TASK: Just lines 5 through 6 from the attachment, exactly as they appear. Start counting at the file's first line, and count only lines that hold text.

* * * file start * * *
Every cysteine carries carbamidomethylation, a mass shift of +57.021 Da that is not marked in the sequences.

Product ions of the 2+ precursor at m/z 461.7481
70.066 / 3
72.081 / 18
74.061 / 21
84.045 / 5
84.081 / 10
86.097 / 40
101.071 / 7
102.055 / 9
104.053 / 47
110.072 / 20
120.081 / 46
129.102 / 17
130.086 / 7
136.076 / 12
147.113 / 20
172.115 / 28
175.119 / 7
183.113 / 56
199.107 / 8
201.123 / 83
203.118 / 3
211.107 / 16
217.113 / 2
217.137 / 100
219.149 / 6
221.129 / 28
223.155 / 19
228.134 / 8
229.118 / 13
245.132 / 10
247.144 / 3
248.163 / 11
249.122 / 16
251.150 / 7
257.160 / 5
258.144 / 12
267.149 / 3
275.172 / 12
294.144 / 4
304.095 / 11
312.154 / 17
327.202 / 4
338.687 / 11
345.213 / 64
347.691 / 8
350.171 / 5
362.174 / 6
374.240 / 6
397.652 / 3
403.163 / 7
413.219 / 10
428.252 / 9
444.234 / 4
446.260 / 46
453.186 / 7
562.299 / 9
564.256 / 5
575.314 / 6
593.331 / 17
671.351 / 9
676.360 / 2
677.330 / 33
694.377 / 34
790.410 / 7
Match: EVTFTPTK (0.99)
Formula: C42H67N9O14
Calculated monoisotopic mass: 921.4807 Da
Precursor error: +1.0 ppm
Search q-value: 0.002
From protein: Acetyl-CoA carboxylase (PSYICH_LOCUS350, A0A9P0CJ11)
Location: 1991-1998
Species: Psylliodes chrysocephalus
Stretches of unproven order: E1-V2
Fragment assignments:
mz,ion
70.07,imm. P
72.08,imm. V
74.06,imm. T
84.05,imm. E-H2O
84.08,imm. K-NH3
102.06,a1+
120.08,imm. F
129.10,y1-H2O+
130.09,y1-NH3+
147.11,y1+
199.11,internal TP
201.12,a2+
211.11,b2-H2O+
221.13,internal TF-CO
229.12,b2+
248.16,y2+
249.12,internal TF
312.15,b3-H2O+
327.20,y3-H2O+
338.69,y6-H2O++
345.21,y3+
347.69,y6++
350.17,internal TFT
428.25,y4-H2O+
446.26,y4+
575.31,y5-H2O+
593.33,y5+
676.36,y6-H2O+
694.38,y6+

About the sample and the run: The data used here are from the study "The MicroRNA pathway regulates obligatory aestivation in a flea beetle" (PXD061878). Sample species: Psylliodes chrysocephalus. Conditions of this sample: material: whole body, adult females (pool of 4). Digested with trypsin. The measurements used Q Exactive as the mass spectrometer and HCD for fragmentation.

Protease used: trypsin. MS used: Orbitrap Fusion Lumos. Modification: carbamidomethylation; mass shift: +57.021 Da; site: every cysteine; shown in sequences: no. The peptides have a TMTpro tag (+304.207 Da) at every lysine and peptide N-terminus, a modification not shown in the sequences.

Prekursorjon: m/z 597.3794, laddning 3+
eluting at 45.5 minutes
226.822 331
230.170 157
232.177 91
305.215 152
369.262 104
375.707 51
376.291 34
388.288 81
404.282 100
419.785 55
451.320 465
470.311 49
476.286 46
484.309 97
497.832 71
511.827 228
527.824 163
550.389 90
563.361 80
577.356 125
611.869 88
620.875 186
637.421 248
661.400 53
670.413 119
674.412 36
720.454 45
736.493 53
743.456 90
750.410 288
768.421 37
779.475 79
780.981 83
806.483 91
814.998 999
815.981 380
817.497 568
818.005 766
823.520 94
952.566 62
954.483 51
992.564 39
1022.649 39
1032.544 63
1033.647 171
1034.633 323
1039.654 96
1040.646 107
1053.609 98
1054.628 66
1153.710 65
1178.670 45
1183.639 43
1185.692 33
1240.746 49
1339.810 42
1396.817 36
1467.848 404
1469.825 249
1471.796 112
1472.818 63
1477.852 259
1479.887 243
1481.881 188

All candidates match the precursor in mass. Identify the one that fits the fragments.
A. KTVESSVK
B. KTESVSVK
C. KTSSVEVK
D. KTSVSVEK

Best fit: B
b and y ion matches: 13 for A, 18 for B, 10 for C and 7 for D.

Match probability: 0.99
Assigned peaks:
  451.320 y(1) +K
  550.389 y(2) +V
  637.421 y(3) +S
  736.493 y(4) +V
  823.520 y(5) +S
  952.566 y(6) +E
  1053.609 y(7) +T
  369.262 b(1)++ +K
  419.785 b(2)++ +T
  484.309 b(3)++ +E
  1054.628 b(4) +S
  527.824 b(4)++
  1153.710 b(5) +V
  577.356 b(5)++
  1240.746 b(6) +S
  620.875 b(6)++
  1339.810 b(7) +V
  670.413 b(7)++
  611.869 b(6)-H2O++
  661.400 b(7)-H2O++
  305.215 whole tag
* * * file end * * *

74.061 / 21
84.045 / 5